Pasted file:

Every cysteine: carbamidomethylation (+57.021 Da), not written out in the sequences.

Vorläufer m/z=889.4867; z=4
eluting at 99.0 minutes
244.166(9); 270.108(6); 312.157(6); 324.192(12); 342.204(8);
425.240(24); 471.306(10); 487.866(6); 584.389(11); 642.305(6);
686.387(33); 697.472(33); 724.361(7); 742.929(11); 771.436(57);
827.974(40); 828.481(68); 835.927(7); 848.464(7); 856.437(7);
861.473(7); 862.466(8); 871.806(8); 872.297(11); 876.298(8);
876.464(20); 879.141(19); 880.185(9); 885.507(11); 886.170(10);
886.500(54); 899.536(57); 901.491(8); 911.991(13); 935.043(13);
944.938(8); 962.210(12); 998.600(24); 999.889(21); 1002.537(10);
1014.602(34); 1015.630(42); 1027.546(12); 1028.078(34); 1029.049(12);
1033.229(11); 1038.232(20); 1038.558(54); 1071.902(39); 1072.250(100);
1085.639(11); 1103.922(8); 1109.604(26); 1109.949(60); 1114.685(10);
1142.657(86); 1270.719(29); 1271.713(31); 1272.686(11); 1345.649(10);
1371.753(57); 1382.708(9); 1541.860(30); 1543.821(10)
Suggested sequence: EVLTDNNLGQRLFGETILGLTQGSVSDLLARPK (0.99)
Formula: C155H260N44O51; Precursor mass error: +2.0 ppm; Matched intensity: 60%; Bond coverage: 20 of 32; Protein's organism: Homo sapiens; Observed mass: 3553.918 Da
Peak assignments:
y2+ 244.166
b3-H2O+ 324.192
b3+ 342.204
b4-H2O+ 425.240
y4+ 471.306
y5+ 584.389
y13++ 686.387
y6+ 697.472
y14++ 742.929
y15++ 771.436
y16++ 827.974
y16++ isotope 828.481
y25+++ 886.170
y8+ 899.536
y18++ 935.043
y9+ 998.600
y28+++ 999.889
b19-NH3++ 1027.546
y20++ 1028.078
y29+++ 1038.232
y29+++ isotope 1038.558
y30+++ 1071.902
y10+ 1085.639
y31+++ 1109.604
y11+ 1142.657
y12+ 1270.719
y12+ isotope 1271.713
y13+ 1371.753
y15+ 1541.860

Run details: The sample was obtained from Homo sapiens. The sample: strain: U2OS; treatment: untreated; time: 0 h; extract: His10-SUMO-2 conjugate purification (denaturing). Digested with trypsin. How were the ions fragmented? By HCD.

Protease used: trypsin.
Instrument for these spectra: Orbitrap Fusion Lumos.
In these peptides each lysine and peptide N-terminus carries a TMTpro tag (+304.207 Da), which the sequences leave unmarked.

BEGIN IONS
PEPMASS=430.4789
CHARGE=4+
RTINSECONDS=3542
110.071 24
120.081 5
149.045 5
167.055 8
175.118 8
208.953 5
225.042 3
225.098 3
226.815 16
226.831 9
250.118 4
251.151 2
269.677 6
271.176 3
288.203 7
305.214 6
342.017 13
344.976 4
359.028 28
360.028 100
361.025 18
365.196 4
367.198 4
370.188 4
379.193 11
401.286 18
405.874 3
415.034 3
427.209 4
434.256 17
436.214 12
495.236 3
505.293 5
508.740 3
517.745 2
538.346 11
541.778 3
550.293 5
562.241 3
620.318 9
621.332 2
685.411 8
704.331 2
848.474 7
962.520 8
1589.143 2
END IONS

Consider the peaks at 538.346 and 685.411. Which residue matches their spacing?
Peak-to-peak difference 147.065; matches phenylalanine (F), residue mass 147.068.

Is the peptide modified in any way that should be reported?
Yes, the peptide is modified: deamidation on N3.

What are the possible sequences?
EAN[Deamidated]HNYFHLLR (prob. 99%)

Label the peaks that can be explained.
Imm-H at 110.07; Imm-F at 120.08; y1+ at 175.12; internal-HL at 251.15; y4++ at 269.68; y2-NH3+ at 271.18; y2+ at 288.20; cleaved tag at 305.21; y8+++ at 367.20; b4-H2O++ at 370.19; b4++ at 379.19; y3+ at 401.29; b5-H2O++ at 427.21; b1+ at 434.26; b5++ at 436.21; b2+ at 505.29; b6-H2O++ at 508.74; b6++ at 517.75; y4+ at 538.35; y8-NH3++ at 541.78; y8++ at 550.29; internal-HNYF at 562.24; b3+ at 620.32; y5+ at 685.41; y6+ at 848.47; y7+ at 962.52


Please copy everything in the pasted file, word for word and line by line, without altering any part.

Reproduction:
Every cysteine: carbamidomethylation (+57.021 Da), not written out in the sequences.

Vorläufer m/z=889.4867; z=4
eluting at 99.0 minutes
244.166(9); 270.108(6); 312.157(6); 324.192(12); 342.204(8);
425.240(24); 471.306(10); 487.866(6); 584.389(11); 642.305(6);
686.387(33); 697.472(33); 724.361(7); 742.929(11); 771.436(57);
827.974(40); 828.481(68); 835.927(7); 848.464(7); 856.437(7);
861.473(7); 862.466(8); 871.806(8); 872.297(11); 876.298(8);
876.464(20); 879.141(19); 880.185(9); 885.507(11); 886.170(10);
886.500(54); 899.536(57); 901.491(8); 911.991(13); 935.043(13);
944.938(8); 962.210(12); 998.600(24); 999.889(21); 1002.537(10);
1014.602(34); 1015.630(42); 1027.546(12); 1028.078(34); 1029.049(12);
1033.229(11); 1038.232(20); 1038.558(54); 1071.902(39); 1072.250(100);
1085.639(11); 1103.922(8); 1109.604(26); 1109.949(60); 1114.685(10);
1142.657(86); 1270.719(29); 1271.713(31); 1272.686(11); 1345.649(10);
1371.753(57); 1382.708(9); 1541.860(30); 1543.821(10)
Suggested sequence: EVLTDNNLGQRLFGETILGLTQGSVSDLLARPK (0.99)
Formula: C155H260N44O51; Precursor mass error: +2.0 ppm; Matched intensity: 60%; Bond coverage: 20 of 32; Protein's organism: Homo sapiens; Observed mass: 3553.918 Da
Peak assignments:
y2+ 244.166
b3-H2O+ 324.192
b3+ 342.204
b4-H2O+ 425.240
y4+ 471.306
y5+ 584.389
y13++ 686.387
y6+ 697.472
y14++ 742.929
y15++ 771.436
y16++ 827.974
y16++ isotope 828.481
y25+++ 886.170
y8+ 899.536
y18++ 935.043
y9+ 998.600
y28+++ 999.889
b19-NH3++ 1027.546
y20++ 1028.078
y29+++ 1038.232
y29+++ isotope 1038.558
y30+++ 1071.902
y10+ 1085.639
y31+++ 1109.604
y11+ 1142.657
y12+ 1270.719
y12+ isotope 1271.713
y13+ 1371.753
y15+ 1541.860

Run details: The sample was obtained from Homo sapiens. The sample: strain: U2OS; treatment: untreated; time: 0 h; extract: His10-SUMO-2 conjugate purification (denaturing). Digested with trypsin. How were the ions fragmented? By HCD.

Protease used: trypsin.
Instrument for these spectra: Orbitrap Fusion Lumos.
In these peptides each lysine and peptide N-terminus carries a TMTpro tag (+304.207 Da), which the sequences leave unmarked.

BEGIN IONS
PEPMASS=430.4789
CHARGE=4+
RTINSECONDS=3542
110.071 24
120.081 5
149.045 5
167.055 8
175.118 8
208.953 5
225.042 3
225.098 3
226.815 16
226.831 9
250.118 4
251.151 2
269.677 6
271.176 3
288.203 7
305.214 6
342.017 13
344.976 4
359.028 28
360.028 100
361.025 18
365.196 4
367.198 4
370.188 4
379.193 11
401.286 18
405.874 3
415.034 3
427.209 4
434.256 17
436.214 12
495.236 3
505.293 5
508.740 3
517.745 2
538.346 11
541.778 3
550.293 5
562.241 3
620.318 9
621.332 2
685.411 8
704.331 2
848.474 7
962.520 8
1589.143 2
END IONS

Consider the peaks at 538.346 and 685.411. Which residue matches their spacing?
Peak-to-peak difference 147.065; matches phenylalanine (F), residue mass 147.068.

Is the peptide modified in any way that should be reported?
Yes, the peptide is modified: deamidation on N3.

What are the possible sequences?
EAN[Deamidated]HNYFHLLR (prob. 99%)

Label the peaks that can be explained.
Imm-H at 110.07; Imm-F at 120.08; y1+ at 175.12; internal-HL at 251.15; y4++ at 269.68; y2-NH3+ at 271.18; y2+ at 288.20; cleaved tag at 305.21; y8+++ at 367.20; b4-H2O++ at 370.19; b4++ at 379.19; y3+ at 401.29; b5-H2O++ at 427.21; b1+ at 434.26; b5++ at 436.21; b2+ at 505.29; b6-H2O++ at 508.74; b6++ at 517.75; y4+ at 538.35; y8-NH3++ at 541.78; y8++ at 550.29; internal-HNYF at 562.24; b3+ at 620.32; y5+ at 685.41; y6+ at 848.47; y7+ at 962.52